A CDC panel voted Thursday to recommend the Pfizer-BioNTech and Moderna COVID-19 vaccines be preferred for adults over the Johnson & Johnson vaccine due to a small number of very rare but dangerous blood clots.
Out of approximately 17 million people in the United States who have gotten the J&J vaccine, there have been nine deaths from the condition called thrombosis with thrombocytopenia, the Centers for Disease Control and Prevention’s Advisory Committee on Immunization Practices said Thursday.
The CDC acted hours later, accepting the panel’s recommendation.
Among those who died from the condition, the median age was 45. There were seven women and two men, all non-Hispanic whites. Among them, seven were obese, three had hypertension and two had diabetes. Two of the patients had no known medical condition.
The cases of TTS have been reported in a wide range of individuals 18 years and older. The highest reporting rate was among women ages 30 to 49, where it was one case per 100,000 doses administered. Overall, 15% of TTS cases have been fatal, the Food and Drug Administration said.
While the 15% fatality rate for TTS sounds “scary,” “these are small numbers, it’s a rare event,” said Dr. Wilbur Chen, a professor of medicine at the University of Maryland School of Medicine and a committee member.
Getting the J&J vaccine was still much safer than any risk of the rare side effect because getting COVID-19 is much more likely to cause severe disease or death, ACIP members said.
When the side effect first came to light in April, federal health officials halted its use for 10 days. The pause was lifted after the FDA conducted a safety review.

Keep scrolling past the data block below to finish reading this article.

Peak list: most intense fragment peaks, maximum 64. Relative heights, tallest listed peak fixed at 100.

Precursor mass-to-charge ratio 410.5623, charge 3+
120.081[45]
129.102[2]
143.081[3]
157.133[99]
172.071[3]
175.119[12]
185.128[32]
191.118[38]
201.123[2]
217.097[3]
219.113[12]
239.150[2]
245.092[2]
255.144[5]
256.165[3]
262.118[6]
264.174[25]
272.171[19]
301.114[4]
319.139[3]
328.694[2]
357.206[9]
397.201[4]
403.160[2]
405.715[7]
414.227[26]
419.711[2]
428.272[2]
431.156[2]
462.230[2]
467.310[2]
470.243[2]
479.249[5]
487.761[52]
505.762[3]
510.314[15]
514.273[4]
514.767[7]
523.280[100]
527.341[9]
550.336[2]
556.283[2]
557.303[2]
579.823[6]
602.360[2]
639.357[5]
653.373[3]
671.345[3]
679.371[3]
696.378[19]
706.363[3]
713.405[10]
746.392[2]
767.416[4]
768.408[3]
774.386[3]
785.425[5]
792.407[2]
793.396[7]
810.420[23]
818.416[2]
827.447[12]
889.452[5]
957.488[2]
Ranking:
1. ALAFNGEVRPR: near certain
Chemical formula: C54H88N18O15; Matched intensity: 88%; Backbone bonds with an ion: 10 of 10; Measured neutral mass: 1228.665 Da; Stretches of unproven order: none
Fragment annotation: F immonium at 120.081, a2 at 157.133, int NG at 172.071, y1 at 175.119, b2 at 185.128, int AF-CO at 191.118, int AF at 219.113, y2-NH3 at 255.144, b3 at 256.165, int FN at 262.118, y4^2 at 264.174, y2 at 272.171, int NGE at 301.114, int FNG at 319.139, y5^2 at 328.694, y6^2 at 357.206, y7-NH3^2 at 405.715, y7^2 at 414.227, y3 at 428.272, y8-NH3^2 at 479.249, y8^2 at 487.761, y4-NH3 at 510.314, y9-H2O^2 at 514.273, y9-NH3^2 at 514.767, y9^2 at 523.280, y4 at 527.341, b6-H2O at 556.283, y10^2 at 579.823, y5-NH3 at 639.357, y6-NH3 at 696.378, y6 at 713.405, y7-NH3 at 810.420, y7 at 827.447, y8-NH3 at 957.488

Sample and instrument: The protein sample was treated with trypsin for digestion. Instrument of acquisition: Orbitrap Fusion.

The discovery of the nine deaths among more than 239,000 million Americans vaccinated shows the strength of the U.S. vaccine surveillance system, said Dr. Matthew Daley, a senior investigator with the Institute for Health Research at Kaiser Permanente Colorado and a committee member.
“Just to remind everyone, surveillance continues daily and that includes surveillance of all vaccines platforms and rounds of booster doses,” he said.
The majority of COVID-19 vaccines given in the United States use the mRNA platform. Between them, Pfizer and Moderna have provided 468 million doses so far, according to the CDC.
“We appreciate today’s discussion and look forward to working with the CDC on next steps,” said Dr. Mathai Mammen, global head of Janssen Research & Development, a Johnson & Johnson company. “In addition, we strongly support education and generating awareness of rare events, such as Thrombosis with Thrombocytopenia Syndrome and how to effectively manage it.”